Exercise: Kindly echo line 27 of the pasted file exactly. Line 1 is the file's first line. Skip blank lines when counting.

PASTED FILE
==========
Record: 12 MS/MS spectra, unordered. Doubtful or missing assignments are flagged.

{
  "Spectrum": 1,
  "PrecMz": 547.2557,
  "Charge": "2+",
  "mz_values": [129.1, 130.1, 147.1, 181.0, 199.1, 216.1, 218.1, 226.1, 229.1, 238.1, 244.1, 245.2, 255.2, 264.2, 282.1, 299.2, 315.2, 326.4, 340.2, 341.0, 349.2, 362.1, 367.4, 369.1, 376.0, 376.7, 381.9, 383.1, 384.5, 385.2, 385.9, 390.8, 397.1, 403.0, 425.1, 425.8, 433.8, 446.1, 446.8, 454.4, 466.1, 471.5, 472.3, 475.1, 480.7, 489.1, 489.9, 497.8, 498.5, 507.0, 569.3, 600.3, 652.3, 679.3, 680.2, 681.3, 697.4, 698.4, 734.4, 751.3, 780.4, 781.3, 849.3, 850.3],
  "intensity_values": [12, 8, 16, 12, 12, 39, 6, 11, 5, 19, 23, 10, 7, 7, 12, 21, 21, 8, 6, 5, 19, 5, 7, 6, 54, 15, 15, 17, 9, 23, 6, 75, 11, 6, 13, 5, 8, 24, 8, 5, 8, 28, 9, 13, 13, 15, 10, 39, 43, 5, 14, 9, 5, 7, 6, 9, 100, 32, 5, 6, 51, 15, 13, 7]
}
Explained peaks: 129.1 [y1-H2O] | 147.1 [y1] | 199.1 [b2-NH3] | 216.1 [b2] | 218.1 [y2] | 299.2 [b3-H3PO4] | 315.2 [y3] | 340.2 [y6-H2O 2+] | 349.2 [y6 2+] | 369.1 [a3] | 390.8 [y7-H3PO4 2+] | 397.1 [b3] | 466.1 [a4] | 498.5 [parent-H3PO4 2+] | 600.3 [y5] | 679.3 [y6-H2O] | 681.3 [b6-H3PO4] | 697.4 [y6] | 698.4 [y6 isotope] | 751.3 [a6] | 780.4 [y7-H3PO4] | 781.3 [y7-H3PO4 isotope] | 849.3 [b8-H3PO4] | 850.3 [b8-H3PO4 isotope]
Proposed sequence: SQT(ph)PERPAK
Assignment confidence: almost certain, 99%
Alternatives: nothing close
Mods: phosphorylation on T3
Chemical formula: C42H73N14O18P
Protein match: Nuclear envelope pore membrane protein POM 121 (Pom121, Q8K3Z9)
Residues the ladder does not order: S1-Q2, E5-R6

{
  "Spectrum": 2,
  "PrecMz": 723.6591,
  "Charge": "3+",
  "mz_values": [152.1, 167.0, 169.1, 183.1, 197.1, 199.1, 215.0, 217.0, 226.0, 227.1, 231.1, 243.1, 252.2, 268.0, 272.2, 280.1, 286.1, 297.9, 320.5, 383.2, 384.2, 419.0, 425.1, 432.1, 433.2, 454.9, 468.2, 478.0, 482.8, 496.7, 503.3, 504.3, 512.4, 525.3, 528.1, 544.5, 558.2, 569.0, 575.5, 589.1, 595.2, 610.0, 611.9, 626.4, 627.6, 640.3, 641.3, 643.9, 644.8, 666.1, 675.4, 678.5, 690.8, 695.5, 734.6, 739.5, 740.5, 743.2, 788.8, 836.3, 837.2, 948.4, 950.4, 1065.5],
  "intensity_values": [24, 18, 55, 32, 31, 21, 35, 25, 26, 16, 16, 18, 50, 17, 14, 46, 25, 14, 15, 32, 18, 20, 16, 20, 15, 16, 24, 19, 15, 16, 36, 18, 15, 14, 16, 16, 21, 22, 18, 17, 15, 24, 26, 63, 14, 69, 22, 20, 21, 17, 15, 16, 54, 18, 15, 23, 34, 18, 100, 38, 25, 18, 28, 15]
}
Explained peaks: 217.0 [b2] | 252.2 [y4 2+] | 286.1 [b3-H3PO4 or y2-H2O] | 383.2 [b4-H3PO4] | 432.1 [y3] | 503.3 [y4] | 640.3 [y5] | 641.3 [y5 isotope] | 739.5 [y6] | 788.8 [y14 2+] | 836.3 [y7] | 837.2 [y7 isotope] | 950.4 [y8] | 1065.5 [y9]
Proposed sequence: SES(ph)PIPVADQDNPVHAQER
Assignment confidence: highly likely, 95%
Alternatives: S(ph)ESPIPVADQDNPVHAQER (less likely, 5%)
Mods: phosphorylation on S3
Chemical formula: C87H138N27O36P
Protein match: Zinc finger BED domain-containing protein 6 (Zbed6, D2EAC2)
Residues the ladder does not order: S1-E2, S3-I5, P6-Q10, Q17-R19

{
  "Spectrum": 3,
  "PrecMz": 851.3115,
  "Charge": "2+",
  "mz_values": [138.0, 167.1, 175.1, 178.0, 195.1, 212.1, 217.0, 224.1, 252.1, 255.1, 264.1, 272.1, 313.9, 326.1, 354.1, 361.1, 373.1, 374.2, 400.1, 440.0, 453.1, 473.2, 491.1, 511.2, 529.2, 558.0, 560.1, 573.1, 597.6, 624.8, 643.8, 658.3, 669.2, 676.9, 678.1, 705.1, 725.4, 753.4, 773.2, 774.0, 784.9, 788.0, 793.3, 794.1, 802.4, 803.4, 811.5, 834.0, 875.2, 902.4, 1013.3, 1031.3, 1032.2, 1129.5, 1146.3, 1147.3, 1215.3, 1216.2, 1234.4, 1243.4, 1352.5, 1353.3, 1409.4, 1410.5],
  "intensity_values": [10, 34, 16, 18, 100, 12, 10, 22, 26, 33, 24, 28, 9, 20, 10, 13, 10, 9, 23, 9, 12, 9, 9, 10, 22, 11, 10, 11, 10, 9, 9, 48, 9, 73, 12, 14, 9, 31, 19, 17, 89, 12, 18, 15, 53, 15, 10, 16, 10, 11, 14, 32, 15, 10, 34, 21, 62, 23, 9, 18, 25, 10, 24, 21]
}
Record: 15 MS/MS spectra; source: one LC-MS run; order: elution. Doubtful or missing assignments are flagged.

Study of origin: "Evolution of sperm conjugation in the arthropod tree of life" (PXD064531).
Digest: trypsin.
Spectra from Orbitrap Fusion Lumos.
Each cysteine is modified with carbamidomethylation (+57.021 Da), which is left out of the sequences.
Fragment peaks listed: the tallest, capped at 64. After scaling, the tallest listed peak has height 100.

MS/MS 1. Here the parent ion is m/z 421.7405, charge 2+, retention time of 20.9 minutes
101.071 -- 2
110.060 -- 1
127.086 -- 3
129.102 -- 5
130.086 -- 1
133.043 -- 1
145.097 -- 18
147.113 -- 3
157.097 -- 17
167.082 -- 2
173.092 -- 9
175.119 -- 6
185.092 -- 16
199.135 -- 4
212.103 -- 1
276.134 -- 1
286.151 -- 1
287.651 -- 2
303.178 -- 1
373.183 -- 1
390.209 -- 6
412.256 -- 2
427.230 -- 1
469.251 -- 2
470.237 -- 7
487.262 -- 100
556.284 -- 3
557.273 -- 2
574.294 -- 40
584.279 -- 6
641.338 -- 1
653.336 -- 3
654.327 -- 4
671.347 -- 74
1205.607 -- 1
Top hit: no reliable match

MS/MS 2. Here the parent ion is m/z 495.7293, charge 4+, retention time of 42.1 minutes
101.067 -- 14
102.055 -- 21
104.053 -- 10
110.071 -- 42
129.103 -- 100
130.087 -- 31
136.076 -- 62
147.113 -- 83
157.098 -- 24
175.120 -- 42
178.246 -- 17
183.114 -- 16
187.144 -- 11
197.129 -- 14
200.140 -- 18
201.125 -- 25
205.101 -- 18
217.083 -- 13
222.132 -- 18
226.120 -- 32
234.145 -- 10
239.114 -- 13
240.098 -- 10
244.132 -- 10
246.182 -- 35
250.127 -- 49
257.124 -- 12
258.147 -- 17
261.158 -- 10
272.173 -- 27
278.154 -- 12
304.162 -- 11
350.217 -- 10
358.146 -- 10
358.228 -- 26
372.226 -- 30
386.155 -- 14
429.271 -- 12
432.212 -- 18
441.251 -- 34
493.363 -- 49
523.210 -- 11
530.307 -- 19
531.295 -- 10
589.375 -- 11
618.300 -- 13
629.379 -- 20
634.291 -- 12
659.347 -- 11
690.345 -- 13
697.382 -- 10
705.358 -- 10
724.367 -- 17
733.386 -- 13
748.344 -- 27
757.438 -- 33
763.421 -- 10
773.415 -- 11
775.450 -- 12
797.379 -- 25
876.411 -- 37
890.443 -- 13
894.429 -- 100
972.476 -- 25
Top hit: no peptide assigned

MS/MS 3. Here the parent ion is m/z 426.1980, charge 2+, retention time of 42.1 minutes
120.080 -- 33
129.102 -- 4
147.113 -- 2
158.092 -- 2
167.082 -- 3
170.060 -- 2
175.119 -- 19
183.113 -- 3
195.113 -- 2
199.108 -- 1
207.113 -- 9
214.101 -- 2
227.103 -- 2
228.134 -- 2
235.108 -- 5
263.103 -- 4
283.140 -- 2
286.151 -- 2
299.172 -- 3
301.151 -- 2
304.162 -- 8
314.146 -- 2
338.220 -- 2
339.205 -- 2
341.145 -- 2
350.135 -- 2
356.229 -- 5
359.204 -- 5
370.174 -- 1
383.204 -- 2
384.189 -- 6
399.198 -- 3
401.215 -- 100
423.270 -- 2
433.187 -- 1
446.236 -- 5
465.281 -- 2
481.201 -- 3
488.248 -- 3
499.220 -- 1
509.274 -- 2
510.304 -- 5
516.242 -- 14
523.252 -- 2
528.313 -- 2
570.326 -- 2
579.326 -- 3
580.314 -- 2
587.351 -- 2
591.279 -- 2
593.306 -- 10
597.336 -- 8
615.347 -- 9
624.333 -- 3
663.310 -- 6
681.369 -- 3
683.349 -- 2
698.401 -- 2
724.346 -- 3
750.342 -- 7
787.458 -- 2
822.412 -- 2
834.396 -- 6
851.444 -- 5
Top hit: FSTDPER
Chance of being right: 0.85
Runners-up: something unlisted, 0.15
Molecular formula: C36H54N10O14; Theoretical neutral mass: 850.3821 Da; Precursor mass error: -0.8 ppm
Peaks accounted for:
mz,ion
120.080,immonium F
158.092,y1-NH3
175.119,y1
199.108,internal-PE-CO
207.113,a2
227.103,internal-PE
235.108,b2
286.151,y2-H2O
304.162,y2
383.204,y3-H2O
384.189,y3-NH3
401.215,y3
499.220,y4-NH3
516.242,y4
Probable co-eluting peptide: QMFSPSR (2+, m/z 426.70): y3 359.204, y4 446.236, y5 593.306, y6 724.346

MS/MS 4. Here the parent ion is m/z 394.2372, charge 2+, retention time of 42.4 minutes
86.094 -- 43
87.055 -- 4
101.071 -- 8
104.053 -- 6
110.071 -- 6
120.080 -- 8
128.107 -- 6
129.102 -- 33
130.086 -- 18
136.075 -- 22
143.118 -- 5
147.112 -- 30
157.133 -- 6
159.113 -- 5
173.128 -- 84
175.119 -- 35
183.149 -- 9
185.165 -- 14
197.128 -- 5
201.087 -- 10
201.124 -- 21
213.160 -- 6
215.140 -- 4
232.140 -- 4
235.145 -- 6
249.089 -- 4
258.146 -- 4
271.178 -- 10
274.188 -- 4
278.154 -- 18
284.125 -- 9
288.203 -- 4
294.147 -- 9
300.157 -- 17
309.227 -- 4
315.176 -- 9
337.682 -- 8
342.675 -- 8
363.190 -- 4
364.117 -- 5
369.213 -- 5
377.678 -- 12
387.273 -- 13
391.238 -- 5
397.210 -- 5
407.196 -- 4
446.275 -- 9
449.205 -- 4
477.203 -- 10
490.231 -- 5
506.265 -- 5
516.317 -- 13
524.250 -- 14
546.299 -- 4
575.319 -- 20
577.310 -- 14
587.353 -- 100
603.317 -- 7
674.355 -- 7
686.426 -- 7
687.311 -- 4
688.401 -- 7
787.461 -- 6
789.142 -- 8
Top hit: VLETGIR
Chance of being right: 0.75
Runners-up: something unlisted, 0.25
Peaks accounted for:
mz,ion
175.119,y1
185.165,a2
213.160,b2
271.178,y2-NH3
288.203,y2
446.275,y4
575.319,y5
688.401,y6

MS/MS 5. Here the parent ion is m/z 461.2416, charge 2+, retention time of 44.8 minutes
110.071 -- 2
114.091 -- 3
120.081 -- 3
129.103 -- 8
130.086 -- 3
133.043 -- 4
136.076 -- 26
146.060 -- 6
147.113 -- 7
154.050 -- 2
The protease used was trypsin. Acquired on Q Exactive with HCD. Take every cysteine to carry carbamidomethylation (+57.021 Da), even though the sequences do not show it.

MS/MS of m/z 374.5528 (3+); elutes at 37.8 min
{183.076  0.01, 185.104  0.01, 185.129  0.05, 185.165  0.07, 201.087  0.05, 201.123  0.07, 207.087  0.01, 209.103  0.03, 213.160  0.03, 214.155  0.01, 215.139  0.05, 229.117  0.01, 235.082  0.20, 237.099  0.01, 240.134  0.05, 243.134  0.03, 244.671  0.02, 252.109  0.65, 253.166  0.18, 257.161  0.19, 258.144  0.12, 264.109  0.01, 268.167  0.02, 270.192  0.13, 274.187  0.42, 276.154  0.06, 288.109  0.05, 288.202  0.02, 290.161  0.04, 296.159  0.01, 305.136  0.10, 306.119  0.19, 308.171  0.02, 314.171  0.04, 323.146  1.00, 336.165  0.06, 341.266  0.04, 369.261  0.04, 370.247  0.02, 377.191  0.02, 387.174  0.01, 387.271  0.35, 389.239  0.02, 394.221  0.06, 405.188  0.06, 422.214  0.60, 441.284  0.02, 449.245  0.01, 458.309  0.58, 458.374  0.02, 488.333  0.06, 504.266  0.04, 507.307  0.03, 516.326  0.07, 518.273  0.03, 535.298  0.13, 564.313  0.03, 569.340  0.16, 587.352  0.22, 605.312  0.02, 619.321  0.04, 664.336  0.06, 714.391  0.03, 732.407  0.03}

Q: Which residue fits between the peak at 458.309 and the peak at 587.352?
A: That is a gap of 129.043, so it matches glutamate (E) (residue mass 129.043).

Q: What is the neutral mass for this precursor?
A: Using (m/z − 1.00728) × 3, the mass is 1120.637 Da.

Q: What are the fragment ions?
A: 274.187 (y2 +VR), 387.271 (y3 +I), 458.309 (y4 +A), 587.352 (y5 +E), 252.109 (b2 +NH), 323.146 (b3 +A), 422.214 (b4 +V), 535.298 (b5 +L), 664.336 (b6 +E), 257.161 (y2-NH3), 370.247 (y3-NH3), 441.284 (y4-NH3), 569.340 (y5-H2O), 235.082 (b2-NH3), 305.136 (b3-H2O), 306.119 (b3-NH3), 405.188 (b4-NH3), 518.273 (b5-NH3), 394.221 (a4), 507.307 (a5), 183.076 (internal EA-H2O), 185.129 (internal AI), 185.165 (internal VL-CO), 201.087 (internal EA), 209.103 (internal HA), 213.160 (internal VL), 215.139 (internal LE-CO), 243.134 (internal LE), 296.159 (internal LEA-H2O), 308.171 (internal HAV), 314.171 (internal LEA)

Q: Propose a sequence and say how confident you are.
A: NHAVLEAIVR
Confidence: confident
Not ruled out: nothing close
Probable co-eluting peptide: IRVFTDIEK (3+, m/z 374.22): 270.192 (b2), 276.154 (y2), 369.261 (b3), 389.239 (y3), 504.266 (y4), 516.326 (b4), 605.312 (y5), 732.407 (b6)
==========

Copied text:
Alternatives: S(ph)ESPIPVADQDNPVHAQER (less likely, 5%)